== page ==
The Diabetes Problems We Aren’t Talking About

CBT for Medical Conditions

In 2014, the diabetes education and advocacy nonprofit, diaTribe, surveyed over 7,400 people about the psychological toll of living with diabetes. They found that approximately 65% of people living with type 1 diabetes, and 50% of people living with type 2 diabetes believe that this condition negatively affects their self-confidence and their ability to take on life’s challenges. Contributing factors include misconceptions about the causes of diabetes, and what is required to manage the disease.

Many people living with diabetes believe that this condition negatively affects their self-confidence and their ability to take on life’s challenges.

Many people believe that those living with diabetes brought it on themselves by poor diet and lack of exercise. Often, newly diagnosed individuals harbor these beliefs about themselves. This is especially true for type 2 diabetes. With type 1 diabetes, the body suddenly and unexpectedly stops producing insulin. However, with type 2 diabetes, the body produces insulin, but the cells have trouble using it. When patients believe that the development of a disease is their fault, they are likely to experience guilt and shame, which can lead them to avoid the support and regimen they need to manage the disease. This can ultimately lead to sub-optimal medical and self-care.

Our patients with diabetes have a great deal to manage with this complex and difficult condition. They must consider the types and quantities of food they eat, the timing of meals and snacks. They must also manage blood glucose levels which may spike or drop without warning, all amidst an expectation of precision. These are the challenges we know about. There are, however, other problems that require our attention. Often overlooked are the feelings of failure and shame experienced by individuals living with diabetes.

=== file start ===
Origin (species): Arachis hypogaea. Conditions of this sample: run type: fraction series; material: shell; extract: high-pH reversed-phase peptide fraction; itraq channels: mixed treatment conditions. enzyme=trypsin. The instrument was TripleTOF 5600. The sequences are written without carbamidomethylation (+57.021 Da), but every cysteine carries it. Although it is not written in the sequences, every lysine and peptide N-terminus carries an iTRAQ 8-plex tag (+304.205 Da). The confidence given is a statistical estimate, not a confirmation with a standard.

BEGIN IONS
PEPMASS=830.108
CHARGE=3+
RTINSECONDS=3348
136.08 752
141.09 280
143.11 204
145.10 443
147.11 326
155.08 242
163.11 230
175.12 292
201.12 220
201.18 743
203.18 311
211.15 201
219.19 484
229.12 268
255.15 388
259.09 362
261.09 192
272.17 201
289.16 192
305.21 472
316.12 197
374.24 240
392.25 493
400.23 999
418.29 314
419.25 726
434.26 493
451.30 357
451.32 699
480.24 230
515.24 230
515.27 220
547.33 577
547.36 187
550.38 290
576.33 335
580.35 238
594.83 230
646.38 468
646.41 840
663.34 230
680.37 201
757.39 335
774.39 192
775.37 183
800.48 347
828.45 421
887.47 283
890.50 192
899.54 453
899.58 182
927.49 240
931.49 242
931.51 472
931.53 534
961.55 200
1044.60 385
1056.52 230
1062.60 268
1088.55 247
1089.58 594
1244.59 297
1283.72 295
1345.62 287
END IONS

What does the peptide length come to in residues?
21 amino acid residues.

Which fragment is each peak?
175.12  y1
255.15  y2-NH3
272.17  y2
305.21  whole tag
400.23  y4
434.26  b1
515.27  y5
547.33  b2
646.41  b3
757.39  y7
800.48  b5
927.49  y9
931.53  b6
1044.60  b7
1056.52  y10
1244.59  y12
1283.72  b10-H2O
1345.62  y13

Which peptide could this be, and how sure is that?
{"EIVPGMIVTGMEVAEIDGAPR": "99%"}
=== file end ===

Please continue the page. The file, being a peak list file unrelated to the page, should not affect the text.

Often overlooked are the feelings of failure and shame experienced by individuals living with diabetes.

Over the past two decades, research focused on the psychosocial aspects of management of the disease has suggested that diabetes-related stigma has negative consequences for psychological well-being and self-care, affecting clinical outcomes (Schabert, Browne, Mosely, & Speight, 2013). It is widely understood that changes in diet and exercise are difficult to achieve.

Diabetes-related stigma has negative consequences for psychological well-being and self-care, affecting clinical outcomes.

We have learned from the obesity research that individuals find it challenging to lose and maintain even modest amounts of weight. For some people with diabetes, the failure to follow suggested lifestyle changes results from their reluctance to be viewed as different in the eyes of their peers. Barriers to treatment for adolescents are often related to social situations and environmental influences, embarrassment, and seeking acceptance or perceived normalcy (Mulvaney, et al., 2008). Individuals with diabetes across the lifespan struggle with making food choices that support their needs.

Consider this patient example: Anna, a first-year college student with type 1 diabetes, managed her blood sugar reasonably well throughout middle school and high school–in large part due to family structure and parental support. However, when she went away to college and was left to make her own decisions, she was unprepared to navigate certain social situations. Particularly difficult were the late-night study breaks in which her friends had pizzas delivered when her blood glucose levels were elevated, or outings where stopping to take her blood sugar and give herself insulin left her feeling different. She found herself eating whatever her friends were eating, or giving herself insulin late, so she wouldn’t feel “different.” Anna became ashamed of her condition.

The key to working with Anna was first to understand the core beliefs that got triggered when she was faced with the difficult choices of taking care of her chronic disease or fitting in to the social milieu. Next, we worked to empower her to take ownership of her disease and treat herself the way she would treat someone she loved with the same chronic illness.

References

DiaTribe

Mulvaney, S. A., Mudasiru, E., Schlundt, D. G., Baughman, C. L., VanderWoude, A., Russell, W.E., Rothman, R. (2008). Self-management in type 2 diabetes: the adolescent perspective. Diabetes Educator, 34 (4): 674-82. doi:10.1177/0145721708320902.

Schabert, J., Browne, J. L., Mosely, K., & Speight, J. (2013). Social stigma in diabetes: A framework to understand a growing problem for an increasing epidemic. Patient, 6:1-10. Doi:10.1007/s40271-012-00001-0

Upcoming Workshop

CBT for Medical Conditions

May 14, 2018